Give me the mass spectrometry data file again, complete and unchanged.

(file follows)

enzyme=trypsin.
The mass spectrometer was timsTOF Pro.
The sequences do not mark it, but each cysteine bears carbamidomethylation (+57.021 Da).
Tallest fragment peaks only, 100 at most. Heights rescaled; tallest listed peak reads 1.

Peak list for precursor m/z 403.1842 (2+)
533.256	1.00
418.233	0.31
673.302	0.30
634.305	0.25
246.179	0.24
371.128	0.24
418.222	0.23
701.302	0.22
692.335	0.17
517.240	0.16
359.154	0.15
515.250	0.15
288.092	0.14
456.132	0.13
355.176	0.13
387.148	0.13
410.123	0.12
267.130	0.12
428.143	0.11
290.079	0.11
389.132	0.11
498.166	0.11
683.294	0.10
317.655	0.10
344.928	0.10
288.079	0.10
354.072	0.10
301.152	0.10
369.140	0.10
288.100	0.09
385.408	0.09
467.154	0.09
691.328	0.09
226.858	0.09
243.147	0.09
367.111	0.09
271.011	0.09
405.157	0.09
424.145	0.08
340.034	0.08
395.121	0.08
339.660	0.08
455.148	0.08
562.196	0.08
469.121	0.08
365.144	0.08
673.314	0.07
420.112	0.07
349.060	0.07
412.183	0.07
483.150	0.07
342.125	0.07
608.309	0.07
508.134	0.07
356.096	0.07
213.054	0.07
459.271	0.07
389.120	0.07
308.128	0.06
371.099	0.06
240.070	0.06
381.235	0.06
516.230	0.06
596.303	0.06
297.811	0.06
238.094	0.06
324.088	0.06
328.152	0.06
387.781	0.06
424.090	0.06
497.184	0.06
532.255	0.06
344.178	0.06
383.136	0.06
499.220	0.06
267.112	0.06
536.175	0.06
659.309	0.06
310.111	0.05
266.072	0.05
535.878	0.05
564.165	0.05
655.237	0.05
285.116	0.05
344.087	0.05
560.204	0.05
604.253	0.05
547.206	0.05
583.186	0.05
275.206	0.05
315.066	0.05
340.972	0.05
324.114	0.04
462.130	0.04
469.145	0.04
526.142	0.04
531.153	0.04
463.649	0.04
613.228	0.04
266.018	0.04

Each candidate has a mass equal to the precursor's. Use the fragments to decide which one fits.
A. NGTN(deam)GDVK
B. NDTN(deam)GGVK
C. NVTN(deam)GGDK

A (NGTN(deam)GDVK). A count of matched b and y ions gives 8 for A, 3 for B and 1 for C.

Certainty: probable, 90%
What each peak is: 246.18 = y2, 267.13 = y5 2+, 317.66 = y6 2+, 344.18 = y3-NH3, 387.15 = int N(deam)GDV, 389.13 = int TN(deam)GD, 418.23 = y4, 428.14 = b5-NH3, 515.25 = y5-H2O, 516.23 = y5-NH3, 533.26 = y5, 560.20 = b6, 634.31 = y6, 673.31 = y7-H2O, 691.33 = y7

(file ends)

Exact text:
enzyme=trypsin.
The mass spectrometer was timsTOF Pro.
The sequences do not mark it, but each cysteine bears carbamidomethylation (+57.021 Da).
Tallest fragment peaks only, 100 at most. Heights rescaled; tallest listed peak reads 1.

Peak list for precursor m/z 403.1842 (2+)
533.256	1.00
418.233	0.31
673.302	0.30
634.305	0.25
246.179	0.24
371.128	0.24
418.222	0.23
701.302	0.22
692.335	0.17
517.240	0.16
359.154	0.15
515.250	0.15
288.092	0.14
456.132	0.13
355.176	0.13
387.148	0.13
410.123	0.12
267.130	0.12
428.143	0.11
290.079	0.11
389.132	0.11
498.166	0.11
683.294	0.10
317.655	0.10
344.928	0.10
288.079	0.10
354.072	0.10
301.152	0.10
369.140	0.10
288.100	0.09
385.408	0.09
467.154	0.09
691.328	0.09
226.858	0.09
243.147	0.09
367.111	0.09
271.011	0.09
405.157	0.09
424.145	0.08
340.034	0.08
395.121	0.08
339.660	0.08
455.148	0.08
562.196	0.08
469.121	0.08
365.144	0.08
673.314	0.07
420.112	0.07
349.060	0.07
412.183	0.07
483.150	0.07
342.125	0.07
608.309	0.07
508.134	0.07
356.096	0.07
213.054	0.07
459.271	0.07
389.120	0.07
308.128	0.06
371.099	0.06
240.070	0.06
381.235	0.06
516.230	0.06
596.303	0.06
297.811	0.06
238.094	0.06
324.088	0.06
328.152	0.06
387.781	0.06
424.090	0.06
497.184	0.06
532.255	0.06
344.178	0.06
383.136	0.06
499.220	0.06
267.112	0.06
536.175	0.06
659.309	0.06
310.111	0.05
266.072	0.05
535.878	0.05
564.165	0.05
655.237	0.05
285.116	0.05
344.087	0.05
560.204	0.05
604.253	0.05
547.206	0.05
583.186	0.05
275.206	0.05
315.066	0.05
340.972	0.05
324.114	0.04
462.130	0.04
469.145	0.04
526.142	0.04
531.153	0.04
463.649	0.04
613.228	0.04
266.018	0.04

Each candidate has a mass equal to the precursor's. Use the fragments to decide which one fits.
A. NGTN(deam)GDVK
B. NDTN(deam)GGVK
C. NVTN(deam)GGDK

A (NGTN(deam)GDVK). A count of matched b and y ions gives 8 for A, 3 for B and 1 for C.

Certainty: probable, 90%
What each peak is: 246.18 = y2, 267.13 = y5 2+, 317.66 = y6 2+, 344.18 = y3-NH3, 387.15 = int N(deam)GDV, 389.13 = int TN(deam)GD, 418.23 = y4, 428.14 = b5-NH3, 515.25 = y5-H2O, 516.23 = y5-NH3, 533.26 = y5, 560.20 = b6, 634.31 = y6, 673.31 = y7-H2O, 691.33 = y7